1. Your Current Clients: Find the people you love working with and those you don’t. Call them, ask questions, and listen. You’re trying to find out why they are so good (or troublesome).
  2. Your Competitors: This will take a bit more sleuthing, but you can find out who your competitors are targeting. Once you see their content, ads, etc. you’ll be able to see the benefits that you could also achieve.

Bonus Tip: Use a tool, like Majestic or others, to really dig down and see keywords your competitors are going after and figure out the things they’re using to entice prospects.

7 Lead Generation Tactics That Work

As promised, here are seven quick and effective tips to generate more leads. Obviously, you’ll want to target the narrowed-down leads that you’ve hopefully found using the data.

1. Cold emailing

From a financial point of view, cold emailing offers a great ROI. It provides the opportunity for you to achieve a lot without blowing a hole in your marketing budget. Cold emailing is also a good idea from a customer’s point of view. There are right and wrong ways to do it, though.

Don’t send spam.

Do entice the cold audience to respond by using creative means and content. This will be easier, especially when you understand both the business you’re targeting and the specific person you’re trying to reach. It makes it much easier to tailor the content and pitch.

2. Search engine optimization

Once you know who your audience is (through the data), it should be easier to find target keywords that will entice them into your sales funnel.

For instance, if you sell an inventory software product, the term “inventory software” is likely too broad and competitive.  However, if you target a long-tail keyword like, “inventory software for small to mid-sized car dealerships” you’ll likely have less competition and a better understanding of those who click.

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3. Social media

Either via ads or just your social platform, knowing who you’re talking to will help you, well, be social. If you go to a party with learn-ed doctors and you’re just a marketer with an education from the fiberoptic streets of the web—you may not have many good conversations.

Unless…you know what interests doctors.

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4. Content marketing

Similar to tip two, content marketing helps you nurture that target audience once you have them in your clutches on your website.

To keep the example going, you can write industry guides, take surveys and provide insights that small and mid-size car dealers want to know. This will help set you up, not as an inventory specialist, but one who knows how to keep track of vehicles (and maybe sell more, too).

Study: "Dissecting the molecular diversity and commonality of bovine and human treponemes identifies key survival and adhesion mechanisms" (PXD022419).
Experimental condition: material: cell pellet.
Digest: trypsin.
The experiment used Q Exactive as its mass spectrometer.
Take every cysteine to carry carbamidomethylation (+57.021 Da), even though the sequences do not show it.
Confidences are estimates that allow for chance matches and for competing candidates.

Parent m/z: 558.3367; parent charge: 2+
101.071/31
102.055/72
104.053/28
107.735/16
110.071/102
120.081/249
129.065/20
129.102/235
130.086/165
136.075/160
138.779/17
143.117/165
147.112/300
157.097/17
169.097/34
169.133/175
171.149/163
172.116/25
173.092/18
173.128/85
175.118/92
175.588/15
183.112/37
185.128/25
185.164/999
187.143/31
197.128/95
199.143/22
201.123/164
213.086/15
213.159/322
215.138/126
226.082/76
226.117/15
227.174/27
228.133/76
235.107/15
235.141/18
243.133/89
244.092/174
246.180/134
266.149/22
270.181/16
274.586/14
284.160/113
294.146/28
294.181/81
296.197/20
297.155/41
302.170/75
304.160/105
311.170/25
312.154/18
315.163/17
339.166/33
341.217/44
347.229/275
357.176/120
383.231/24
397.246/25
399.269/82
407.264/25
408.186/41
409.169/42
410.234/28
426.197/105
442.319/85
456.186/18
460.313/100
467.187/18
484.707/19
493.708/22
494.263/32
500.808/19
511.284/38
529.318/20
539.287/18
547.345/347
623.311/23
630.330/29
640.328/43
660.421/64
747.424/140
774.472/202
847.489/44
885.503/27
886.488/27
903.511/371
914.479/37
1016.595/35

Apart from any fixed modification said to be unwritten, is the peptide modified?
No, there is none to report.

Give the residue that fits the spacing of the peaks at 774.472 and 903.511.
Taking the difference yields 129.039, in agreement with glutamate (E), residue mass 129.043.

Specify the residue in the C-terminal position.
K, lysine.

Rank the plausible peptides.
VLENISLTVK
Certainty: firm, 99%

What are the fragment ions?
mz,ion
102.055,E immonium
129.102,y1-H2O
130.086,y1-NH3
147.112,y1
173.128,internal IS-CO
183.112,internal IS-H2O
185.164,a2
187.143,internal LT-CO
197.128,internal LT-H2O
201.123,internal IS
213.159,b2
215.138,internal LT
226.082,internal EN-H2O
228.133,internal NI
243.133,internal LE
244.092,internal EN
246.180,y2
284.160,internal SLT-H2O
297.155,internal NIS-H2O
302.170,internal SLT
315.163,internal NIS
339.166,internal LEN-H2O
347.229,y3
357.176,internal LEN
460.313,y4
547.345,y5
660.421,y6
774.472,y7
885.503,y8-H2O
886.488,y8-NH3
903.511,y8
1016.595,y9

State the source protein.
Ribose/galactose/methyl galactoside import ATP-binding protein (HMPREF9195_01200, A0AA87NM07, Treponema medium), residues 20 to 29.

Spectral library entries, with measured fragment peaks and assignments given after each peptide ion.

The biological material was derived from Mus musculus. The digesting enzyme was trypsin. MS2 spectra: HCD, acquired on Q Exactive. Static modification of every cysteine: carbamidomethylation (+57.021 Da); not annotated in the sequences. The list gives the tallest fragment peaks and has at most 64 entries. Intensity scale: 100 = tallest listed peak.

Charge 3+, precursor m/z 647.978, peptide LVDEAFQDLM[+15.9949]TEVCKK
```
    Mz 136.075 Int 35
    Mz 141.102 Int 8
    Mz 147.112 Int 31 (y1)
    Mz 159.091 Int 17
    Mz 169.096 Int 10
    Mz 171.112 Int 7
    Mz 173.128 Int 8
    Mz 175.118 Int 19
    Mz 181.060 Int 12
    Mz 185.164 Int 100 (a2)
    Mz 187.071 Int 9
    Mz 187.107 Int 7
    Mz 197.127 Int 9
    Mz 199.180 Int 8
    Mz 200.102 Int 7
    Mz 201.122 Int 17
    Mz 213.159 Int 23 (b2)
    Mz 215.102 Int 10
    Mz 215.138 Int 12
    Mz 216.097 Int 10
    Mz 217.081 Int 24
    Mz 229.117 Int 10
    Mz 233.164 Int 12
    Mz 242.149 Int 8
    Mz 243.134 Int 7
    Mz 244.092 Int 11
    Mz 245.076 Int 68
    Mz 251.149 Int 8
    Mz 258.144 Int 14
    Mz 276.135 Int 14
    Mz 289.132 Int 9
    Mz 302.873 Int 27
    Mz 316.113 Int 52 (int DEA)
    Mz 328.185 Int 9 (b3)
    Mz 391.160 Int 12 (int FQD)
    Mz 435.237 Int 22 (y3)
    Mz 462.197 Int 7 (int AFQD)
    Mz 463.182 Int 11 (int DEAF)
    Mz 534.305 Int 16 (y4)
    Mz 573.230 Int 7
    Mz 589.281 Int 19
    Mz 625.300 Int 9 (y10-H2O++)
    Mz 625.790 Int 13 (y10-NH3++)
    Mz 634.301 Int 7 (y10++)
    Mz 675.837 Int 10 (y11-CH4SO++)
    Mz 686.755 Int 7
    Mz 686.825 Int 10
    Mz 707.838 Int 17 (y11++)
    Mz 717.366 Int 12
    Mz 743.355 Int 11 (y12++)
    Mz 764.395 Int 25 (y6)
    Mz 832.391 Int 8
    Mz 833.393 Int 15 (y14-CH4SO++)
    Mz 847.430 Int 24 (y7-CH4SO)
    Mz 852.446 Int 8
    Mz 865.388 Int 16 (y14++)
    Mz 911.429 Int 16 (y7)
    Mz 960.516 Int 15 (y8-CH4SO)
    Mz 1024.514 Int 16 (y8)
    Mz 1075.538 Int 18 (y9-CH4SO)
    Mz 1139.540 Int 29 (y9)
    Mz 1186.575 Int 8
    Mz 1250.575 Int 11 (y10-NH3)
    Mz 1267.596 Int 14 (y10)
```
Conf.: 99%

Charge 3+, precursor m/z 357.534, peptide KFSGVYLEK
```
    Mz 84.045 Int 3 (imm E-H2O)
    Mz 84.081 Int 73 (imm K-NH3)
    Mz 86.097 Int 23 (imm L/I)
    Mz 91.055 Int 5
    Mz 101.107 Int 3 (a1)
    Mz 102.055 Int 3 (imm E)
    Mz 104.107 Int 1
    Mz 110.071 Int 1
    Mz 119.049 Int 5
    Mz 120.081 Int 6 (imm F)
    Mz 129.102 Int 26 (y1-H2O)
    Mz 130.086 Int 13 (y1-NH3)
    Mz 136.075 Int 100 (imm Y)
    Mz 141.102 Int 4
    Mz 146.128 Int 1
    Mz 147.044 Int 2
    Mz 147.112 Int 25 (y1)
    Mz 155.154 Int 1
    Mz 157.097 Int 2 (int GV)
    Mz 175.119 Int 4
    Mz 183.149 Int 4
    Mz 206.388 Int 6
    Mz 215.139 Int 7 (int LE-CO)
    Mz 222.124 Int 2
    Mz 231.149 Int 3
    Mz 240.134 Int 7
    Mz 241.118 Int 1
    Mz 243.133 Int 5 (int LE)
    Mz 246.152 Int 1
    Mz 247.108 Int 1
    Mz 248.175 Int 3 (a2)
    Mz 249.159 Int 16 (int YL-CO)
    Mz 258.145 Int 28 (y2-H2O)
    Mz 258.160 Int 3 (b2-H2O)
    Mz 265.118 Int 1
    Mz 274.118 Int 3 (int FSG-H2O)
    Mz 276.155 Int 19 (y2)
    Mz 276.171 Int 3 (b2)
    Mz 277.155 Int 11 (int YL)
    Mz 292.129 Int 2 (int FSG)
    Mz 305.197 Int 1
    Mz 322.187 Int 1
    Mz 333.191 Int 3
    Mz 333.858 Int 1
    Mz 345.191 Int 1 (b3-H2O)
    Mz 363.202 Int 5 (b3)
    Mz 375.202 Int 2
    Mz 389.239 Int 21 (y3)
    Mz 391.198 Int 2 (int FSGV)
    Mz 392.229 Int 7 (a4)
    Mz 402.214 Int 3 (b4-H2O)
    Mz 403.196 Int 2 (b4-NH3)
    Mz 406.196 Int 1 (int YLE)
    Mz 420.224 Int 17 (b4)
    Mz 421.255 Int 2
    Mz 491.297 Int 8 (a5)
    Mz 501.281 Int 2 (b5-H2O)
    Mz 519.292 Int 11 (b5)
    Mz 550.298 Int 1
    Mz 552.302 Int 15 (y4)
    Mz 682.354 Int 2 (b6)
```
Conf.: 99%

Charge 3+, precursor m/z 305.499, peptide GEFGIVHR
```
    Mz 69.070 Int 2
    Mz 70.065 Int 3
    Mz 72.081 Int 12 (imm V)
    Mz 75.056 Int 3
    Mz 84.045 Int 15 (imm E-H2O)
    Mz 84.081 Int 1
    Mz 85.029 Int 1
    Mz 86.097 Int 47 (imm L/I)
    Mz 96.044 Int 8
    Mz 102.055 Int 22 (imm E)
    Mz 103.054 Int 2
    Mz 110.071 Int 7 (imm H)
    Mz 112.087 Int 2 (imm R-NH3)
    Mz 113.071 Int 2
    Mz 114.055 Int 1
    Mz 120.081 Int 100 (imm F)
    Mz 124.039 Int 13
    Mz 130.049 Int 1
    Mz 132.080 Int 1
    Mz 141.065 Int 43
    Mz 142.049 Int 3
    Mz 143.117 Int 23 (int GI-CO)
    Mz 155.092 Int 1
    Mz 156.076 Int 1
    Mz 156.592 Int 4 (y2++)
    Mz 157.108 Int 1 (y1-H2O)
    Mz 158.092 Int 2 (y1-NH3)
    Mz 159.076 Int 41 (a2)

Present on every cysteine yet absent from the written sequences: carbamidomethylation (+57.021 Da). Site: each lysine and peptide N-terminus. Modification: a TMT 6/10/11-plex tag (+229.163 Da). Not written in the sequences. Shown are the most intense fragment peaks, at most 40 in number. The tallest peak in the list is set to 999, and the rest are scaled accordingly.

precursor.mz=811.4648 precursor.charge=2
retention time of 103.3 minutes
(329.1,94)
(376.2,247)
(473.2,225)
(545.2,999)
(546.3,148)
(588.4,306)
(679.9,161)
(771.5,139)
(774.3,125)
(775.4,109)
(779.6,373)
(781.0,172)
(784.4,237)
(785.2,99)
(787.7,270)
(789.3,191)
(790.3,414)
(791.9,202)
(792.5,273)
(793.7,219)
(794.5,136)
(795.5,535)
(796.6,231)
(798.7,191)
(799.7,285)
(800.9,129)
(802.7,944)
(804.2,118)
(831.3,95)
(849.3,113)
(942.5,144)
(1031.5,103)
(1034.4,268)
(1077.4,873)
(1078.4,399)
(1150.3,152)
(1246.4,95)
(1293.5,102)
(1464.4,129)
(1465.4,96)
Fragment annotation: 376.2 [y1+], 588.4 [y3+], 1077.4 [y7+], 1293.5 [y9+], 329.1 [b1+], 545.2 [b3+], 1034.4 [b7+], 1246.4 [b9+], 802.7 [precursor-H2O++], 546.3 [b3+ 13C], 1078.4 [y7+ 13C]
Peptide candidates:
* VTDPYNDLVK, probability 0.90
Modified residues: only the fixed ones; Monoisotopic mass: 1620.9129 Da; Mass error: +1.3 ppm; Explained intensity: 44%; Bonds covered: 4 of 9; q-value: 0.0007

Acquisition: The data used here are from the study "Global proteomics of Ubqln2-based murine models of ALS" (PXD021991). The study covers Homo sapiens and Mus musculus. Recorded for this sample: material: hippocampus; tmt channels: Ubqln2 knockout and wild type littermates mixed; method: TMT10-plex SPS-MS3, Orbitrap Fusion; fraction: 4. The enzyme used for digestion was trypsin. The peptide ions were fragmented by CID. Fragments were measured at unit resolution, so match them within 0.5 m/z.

5. Lead magnets

Yep, you’ll be able to write better lead magnets.

Let’s use our dear car dealers and inventory software illustration again. If your download is a list of tips to decrease shrink, it makes sense for your product—but not for your audience. Unless Nick Cage and Angelina Jolie show up, they probably don’t have a shrink problem.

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However, they do have issues calculating the number of cars they need to liquidate before the new models show up…

Write that guide.

6. Networking

Go after your leads, or create an event for them.

You can do this in person (still works well for some), or you can offer a “no-pitch webinar”. With all of the options for live video nowadays, there is really no reason for you to not be talking to your prospects face-to-face.

Warning: The words “no-pitch” will get them interested enough to come. While you should offer to speak with them further one on one, make sure you don’t try to pitch them.

7. Interaction on the website

Do you have a live chat? Or a phone number on the site? Or, at least, office hours?

Having a means for potential clients to interact with you while they’re on your website will dramatically increase the warmness of leads who are taking the time to research a solution to their problems.

Data shows that the faster you respond, the easier it is to talk with decision makers and shorten (or eliminate) the buying cycle.

Find Your Data, Use These Tactics, Close More Deals

There are no shortage of ways to generate prospects. But without a firm idea of who you want to speak with, it’s likely you’ll never be quite satisfied with the results you see. The worse problem is not being able to improve.

Using the same old leads, will always equal the same old results.

If you use the data and tactics outlined in this post. You’ll have a definite way to adjust and change elements. If one market doesn’t work, try another. If one piece of content doesn’t convert, write about another pain point.

Over time, you will get better and sell more.

Which of these tactics are you most excited about?

About The Author

Justin McGill is the Founder of LeadFuze, a lead generation software that helps B2B service companies find leads and have more sales conversations automatically.